The NIH-sponsored Training Program in Investigative Rheumatology, begun at Yale in 1976, has the philosophy that a portion of both M.D. and Ph.D. biomedical scientists should be trained in an environment that focuses upon mechanisms of rheumatologic and immunologic diseases, and approaches to the bedside investigation of these illnesses. This belief is grounded in the notion that the challenges involved in understanding such clinical problems require a cohort of investigators whose knowledge and training enable them to span the gaps between basic biology and clinical rheumatology and immunology. Hence, the goals of this program are to attract individuals who are interested in learning about fundamental mechanisms of disease and the applications of this knowledge. The program is focused upon clinical investigation in the rheumatic diseases, with an emphasis on providing training in immunology, microbiology, cellular and molecular biology, and the clinical sciences as applied to the understanding and therapy of rheumatic diseases;is comprised of both physician and Ph.D. trainees;and has for its training faculty a collaborative group of 36 physician and basic scientists from the Section of Rheumatology and other Sections in the Department of Medicine, and basic investigators from the Department of Immunobiology. The quality, cohesiveness, and diverse skills of these mentors, along with the skills and the desire of our trainees, are the most important requisites for success of our program. Five trainees (M.D. and Ph.D.) per year are currently supported, with an increase to six requested in this renewal. This request is based upon the continued success of the program and the number of high quality applicants and mentors. M.D. trainees typically perform clinical work in the first year of their fellowship (supported by clinical funds), and then enter research training. The combination of both M.D. and Ph.D. fellows gives the M.D. fellows a much better research experience, and it exposes the Ph.D. fellows to opportunities to apply their skills to rheumatologic problems. Fellows supported by this Training Grant receive didactic as well as interactive instruction in biology, clinical investigation, and ethical issues in science. This program provides trainees with the foundation in basic and clinical science that will enable them to bridge the differences between basic research and clinical approaches to understanding rheumatic diseases.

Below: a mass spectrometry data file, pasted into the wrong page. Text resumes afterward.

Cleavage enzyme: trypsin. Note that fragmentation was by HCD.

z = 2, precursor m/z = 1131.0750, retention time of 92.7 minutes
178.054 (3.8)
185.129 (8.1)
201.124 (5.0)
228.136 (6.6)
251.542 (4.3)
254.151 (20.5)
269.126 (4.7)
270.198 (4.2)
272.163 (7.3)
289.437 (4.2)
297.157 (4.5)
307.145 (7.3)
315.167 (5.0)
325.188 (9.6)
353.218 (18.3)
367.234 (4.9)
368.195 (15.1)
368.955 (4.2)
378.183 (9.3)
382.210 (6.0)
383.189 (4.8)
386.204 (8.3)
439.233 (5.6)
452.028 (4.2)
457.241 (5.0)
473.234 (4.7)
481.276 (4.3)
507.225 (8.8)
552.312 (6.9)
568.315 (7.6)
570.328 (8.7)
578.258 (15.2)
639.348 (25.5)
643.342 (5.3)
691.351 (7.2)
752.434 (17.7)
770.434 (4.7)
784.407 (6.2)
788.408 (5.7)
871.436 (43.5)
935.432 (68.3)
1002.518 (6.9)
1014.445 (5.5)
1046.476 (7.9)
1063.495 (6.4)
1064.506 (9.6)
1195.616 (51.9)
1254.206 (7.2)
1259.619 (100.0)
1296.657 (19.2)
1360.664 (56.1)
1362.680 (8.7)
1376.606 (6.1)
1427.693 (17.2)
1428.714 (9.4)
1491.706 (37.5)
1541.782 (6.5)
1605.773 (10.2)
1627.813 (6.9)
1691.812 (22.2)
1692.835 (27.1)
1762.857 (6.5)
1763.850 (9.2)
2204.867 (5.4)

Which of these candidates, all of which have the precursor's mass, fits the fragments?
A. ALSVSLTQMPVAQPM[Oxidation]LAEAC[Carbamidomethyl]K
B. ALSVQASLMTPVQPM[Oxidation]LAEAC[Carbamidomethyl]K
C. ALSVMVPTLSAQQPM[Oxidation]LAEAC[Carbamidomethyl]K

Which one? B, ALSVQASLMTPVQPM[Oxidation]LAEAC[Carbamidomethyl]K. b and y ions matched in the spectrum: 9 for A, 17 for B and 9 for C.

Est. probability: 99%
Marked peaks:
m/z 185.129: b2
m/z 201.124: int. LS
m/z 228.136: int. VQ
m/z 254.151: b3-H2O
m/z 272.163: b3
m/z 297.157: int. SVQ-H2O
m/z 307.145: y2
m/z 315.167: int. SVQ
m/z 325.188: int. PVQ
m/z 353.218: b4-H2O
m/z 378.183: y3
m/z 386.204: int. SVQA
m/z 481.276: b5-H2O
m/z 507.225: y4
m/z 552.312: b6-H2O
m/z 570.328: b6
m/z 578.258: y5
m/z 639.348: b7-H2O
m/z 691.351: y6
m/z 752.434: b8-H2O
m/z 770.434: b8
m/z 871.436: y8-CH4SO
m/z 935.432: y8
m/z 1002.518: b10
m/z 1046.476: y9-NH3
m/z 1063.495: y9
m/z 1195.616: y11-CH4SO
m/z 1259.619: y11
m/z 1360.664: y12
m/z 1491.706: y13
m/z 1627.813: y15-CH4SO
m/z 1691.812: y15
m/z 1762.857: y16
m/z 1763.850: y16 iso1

The understanding and treatment of the rheumatic diseases requires a cadre of highly trained physician and Ph.D. scientists. The goals of this program are to train the next generation of such individuals, by seeking highly qualified trainees, and providing them with intense exposure to other highly qualified trainees with a wide range of backgrounds and offering them mentorship from a high quality and broad-based training faculty. This philosophy has been highly successful in producing investigators devoted to dissecting the mechanisms of rheumatologic and immunologic diseases, and approaches to the bedside investigation of these illnesses, and it is anticipated that it will remain so with the training plan and mentorship that is provided by this training program.
|Weinstein, Jason S; Herman, Edward I; Lainez, BegoÃ±a et al. (2016) TFH cells progressively differentiate to regulate the germinal center response. Nat Immunol 17:1197-205|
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|Brodeur, Tia Y; Robidoux, Tara E; Weinstein, Jason S et al. (2015) IL-21 Promotes Pulmonary Fibrosis through the Induction of Profibrotic CD8+ T Cells. J Immunol 195:5251-60|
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|Kumamoto, Yosuke; Linehan, Melissa; Weinstein, Jason S et al. (2013) CD301bâº dermal dendritic cells drive T helper 2 cell-mediated immunity. Immunity 39:733-43|
|Kinnunen, Tuure; Chamberlain, Nicolas; Morbach, Henner et al. (2013) Accumulation of peripheral autoreactive B cells in the absence of functional human regulatory T cells. Blood 121:1595-603|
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